Amazingly, archaeological evidence shows that circumcision was, in fact, common during Egypt’s 18th dynasty (1543-1292 BCE), which is when these events of the Torah would have taken place. Last year, we wrote of the archaeological evidence corroborating the story of Joseph through the historical figure of Yuya. Yuya also lived during the 18th dynasty, around the time of the carved scene depicted here.

History aside, the big question is: why would Joseph want the Egyptians circumcised?

Adam, the Flood, and the Tower of Babel

The bulk of the Arizal’s commentary on this parasha (in Sha’ar HaPesukim) is dedicated to the above question. He presents an incredible answer, and starts with the following:

“Those 130 years before Moses was born were in order to bring down the sparks of the holy souls that were released by Adam, the first man, through his wasted seed during his first 130 years.”

Biblical chronology shows us that the Israelites spent a total of 210 years in Egypt. The Torah also tells us that Moses was around 80 years old at the time of the Exodus. That means he was born 130 years after the Israelite immigration to Egypt. At the same time, the Torah tells us that Adam had his third son, Shet (or Seth, in English), when he was 130 years old.

Many Jewish texts suggest that after Cain had tragically killed Abel, Adam decided not to have any more children. After 130 years, he was rebuked by the wives of Lemech for separating from Eve, and immediately realized his faulty ways. At that point, Adam and Eve had Seth. However, during those 130 years apart, it is said that Adam had wasted his seed. Since the seed contains the potential for life, when it emerges it produces a soul. However, these souls that Adam created over the 130 years had no body to inhabit. Where did they go? The Arizal continues:

“First, [the souls] came into the bodies of the people of the Flood generation, who also wasted their seed… so they were reincarnated once more in the generation of the Dispersion.”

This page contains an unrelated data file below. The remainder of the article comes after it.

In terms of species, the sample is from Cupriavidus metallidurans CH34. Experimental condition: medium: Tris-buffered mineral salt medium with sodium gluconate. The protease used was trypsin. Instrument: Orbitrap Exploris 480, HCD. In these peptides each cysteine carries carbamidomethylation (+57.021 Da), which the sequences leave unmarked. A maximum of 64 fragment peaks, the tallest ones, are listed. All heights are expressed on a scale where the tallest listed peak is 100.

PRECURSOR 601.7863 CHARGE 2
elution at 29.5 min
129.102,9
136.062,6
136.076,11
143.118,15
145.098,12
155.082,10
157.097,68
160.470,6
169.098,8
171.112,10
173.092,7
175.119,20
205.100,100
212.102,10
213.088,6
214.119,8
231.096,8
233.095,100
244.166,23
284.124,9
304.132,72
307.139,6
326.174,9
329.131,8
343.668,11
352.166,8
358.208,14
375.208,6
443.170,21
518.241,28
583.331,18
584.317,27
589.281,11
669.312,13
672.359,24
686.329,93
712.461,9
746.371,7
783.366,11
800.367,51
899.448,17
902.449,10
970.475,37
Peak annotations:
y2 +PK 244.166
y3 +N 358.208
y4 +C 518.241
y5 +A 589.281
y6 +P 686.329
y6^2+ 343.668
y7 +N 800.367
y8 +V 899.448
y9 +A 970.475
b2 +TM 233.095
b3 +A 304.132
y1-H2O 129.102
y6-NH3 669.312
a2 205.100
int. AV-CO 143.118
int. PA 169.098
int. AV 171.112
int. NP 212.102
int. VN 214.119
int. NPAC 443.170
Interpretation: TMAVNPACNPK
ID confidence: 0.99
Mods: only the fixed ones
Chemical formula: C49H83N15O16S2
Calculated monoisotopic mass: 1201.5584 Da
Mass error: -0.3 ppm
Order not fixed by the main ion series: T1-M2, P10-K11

The damaged souls that Adam had created came down into this world into the bodies of the pre-Flood generation. It was incumbent upon them to perform a tikkun, a correction for their souls, accomplished through meritorious deeds and mitzvot. Unfortunately, the damaged souls were drawn to evil, and themselves became very licentious. They perished in the Great Flood, and were reincarnated into the next generation. However, that generation also went waywardly, and built the infamous Tower of Babel.

“Now, they reincarnated once more into those Egyptians. Joseph knew through Ruach HaKodesh [Divine Inspiration] that they possessed those souls from the wasted seed, and therefore decreed circumcision upon them, to begin the repair of their soul roots.”

Kabbalistically, circumcision is meant to be a reparation for sexual sins. Even on the simplest of levels, a man’s circumcision is supposed to constantly remind him that sex is not to be abused or misused. A man is supposed to be in control of his sexual urges, and channel them only for holy purposes: building a loving relationship with one’s spouse, as well as establishing a proper, righteous family. More spiritually, the act of circumcision creates a metaphysical imprint that is meant to repair sins of a sexual nature, not only for the individual, but also on a more elevated, cosmic level.

“…After they were circumcised, their process of tikkun had begun, and they were then reincarnated into the generation of Israelites during those 130 years [in Egypt, before Moses was born]. And they were forced into difficult labour to purify them, especially to correct the sin of the Tower generation, who also built with bricks and mortar.”

The Egyptians that Joseph had commanded to be circumcised ended up reincarnating as the Israelite slaves. It was decreed upon them from Heaven that they should work hard in servitude as a means of spiritual purification. The mechanism of servitude – construction of buildings through brick and mortar – was meant to be a measure for measure retribution: just as they had built the Tower of Babel for evil means, they were now building in order to reverse their previously sinful ways.

Once their purification was complete, these souls were ready for redemption, and thus Moses was born, precisely 130 years into the timeline, just as Adam had initially created those souls over a 130 year period. It is also interesting to point out that the physical father of all these Israelite souls was Jacob, who came to Egypt when he was 130 years old (as we read next week in Genesis 47:9).

The Arizal thus gives us a profound answer, and not only to the question of why Joseph had the Egyptians circumcised. This short passage also explains why the Flood and Tower generations were particularly drawn to evil, why the Israelites had to be enslaved (since God does not decree any undeserved suffering upon anyone), and why Moses was born exactly when he was.

Ultimately, it is said that the generation of Mashiach will be a rerun of the generation of Moses. It is therefore not surprising that the world today is once again mired in sexual immorality and licentious behaviour. May God give us the strength to overcome all those challenges, and merit to see the coming redemption soon.